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More Bumper Stickers

Eric Luedtke’s Winners and Losers special session “analysis” offers yet another example of the left’s bumper sticker mentality.

Republicans: Their participation in the debate around the budget crisis amounted to little more than childish foot stamping about tax increases. And the decision of Assembly Republicans to oppose slots when O’Malley proposed them, after supporting them when Ehrlich proposed them, shows just how much integrity the Maryland Republican Party has. None.

“Budget crisis” What budget? There was no budget on the table in the special session. In fact we have no idea what O’Malley’s budget is because he not presented it to the legislature. Those $550 million in so called “budget cuts” are not cuts, they are merely recommendations to the governor, who is not bound to abide by them. Sure the General Assembly can make the cuts themselves, but does anyone honestly believe this legislature will actually cut anything. The only crisis was one of O’Malley’s making. The governor knew that the only way to get his tax increases was to ramrod them through a condensed three-week special session.

“Childish footstamping about tax increases” Witness the main argumentative tactic of the left. Republicans are whiny children. If all Eric can come up with is lame name calling, and can’t honestly address the substantive philosophical and economic reasons Republicans oppose tax increases, than he really doesn’t have much of an argument to begin with. If Republicans standing up for their constituents, whose calls and emails shut down the legislature’s phone and email systems, is “childish footstamping,” then I say stamp away.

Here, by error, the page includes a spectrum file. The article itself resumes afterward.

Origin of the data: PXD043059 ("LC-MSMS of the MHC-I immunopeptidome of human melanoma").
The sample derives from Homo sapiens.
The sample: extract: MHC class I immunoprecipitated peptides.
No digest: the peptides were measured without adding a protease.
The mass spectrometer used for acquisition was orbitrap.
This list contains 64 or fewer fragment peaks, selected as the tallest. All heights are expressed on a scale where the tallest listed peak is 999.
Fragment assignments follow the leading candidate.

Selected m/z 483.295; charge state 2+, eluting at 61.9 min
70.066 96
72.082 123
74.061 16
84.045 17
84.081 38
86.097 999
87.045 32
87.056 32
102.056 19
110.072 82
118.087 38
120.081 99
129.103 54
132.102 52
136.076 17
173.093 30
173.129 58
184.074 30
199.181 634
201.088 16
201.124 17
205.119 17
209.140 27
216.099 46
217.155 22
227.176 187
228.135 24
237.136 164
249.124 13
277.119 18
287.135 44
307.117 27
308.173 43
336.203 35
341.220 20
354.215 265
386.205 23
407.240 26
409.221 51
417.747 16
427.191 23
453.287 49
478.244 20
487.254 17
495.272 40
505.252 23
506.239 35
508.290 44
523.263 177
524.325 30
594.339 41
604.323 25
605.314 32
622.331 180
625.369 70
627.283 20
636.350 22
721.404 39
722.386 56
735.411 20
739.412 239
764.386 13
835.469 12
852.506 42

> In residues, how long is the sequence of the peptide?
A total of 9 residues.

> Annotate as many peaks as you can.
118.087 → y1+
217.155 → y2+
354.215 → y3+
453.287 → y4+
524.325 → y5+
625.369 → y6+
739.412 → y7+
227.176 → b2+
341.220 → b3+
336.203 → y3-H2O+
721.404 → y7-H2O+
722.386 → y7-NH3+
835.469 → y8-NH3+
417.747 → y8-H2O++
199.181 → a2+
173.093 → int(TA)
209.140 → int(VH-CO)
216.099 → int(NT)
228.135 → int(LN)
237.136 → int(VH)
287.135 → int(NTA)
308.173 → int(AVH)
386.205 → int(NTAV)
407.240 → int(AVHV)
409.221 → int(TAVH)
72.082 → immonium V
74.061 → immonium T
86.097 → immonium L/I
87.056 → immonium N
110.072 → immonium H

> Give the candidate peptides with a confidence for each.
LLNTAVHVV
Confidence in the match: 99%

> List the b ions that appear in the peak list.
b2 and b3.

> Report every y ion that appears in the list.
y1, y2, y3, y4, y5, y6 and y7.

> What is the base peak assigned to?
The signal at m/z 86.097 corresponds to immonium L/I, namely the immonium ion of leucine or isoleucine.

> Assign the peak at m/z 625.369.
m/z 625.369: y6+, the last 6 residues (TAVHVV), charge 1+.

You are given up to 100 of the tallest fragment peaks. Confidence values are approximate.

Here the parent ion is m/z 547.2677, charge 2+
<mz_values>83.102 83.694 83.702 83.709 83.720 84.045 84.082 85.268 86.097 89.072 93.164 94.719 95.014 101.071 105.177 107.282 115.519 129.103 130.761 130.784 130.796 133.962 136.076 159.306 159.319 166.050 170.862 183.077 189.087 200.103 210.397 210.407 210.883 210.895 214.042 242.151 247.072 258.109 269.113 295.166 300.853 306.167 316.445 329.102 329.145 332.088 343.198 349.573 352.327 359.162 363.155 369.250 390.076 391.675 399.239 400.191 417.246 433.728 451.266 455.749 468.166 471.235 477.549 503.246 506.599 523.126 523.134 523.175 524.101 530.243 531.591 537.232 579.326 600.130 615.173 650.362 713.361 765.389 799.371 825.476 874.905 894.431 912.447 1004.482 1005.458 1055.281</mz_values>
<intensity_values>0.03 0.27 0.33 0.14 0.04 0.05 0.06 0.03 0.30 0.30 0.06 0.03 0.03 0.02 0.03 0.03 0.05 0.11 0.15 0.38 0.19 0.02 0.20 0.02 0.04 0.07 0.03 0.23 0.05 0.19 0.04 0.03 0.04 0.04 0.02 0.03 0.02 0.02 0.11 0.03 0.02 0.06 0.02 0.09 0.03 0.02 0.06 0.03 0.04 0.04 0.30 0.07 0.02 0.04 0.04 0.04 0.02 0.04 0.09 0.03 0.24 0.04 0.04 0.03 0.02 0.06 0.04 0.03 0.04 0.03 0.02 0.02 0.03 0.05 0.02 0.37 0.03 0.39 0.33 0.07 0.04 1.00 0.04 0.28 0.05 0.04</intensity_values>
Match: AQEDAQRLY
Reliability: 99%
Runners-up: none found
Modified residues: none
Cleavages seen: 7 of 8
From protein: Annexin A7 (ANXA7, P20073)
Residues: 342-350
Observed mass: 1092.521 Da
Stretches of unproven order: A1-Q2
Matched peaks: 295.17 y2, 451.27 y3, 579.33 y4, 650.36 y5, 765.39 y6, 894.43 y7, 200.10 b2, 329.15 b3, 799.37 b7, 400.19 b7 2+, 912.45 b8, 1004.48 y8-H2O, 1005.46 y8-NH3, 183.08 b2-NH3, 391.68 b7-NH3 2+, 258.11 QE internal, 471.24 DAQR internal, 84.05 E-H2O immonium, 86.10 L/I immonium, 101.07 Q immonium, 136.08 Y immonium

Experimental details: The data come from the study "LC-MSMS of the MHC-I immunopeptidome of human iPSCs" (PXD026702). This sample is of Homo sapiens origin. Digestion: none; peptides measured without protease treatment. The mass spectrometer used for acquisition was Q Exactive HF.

“And the decision of Assembly Republicans to oppose slots when O’Malley proposed them, after supporting them when Ehrlich proposed them, shows just how much integrity the Maryland Republican Party has. None.”

It was entirely honest and honorable for the majority of Republicans to oppose slots in this session. Why? Because O’Malley’s slots plan is greatly flawed. The plan creates an opportunity for a constitutional right to slots, it also enshrines a payoff to O’Malley’s financial benefactors in the constitution, and the slots plan does not generate as much revenue as Ehrlich’s previous slots plans or this year’s Republican alternatives.

Republicans also opposed slots because they knew if O’Malley’s slots plan went under there was a good chance that the tax increases would sink with it. The lesson here is, and if Eric needs hand puppets and flash cards I’ll provide them; Republican opposition to slots was part of their principled stand against tax increases. Call me crazy, but that sounds like integrity to me.

The real question about integrity, one that Eric does not want to ask, is that why, if the majority of Marylanders want slots, did Democrats overwhelmingly oppose them (supposedly on principle) during Ehrlich’s tenure, only to follow O’Malley’s election flip flop and vote for slots. What principled stand were the Democrats taking?

crossposted on The Main Adversary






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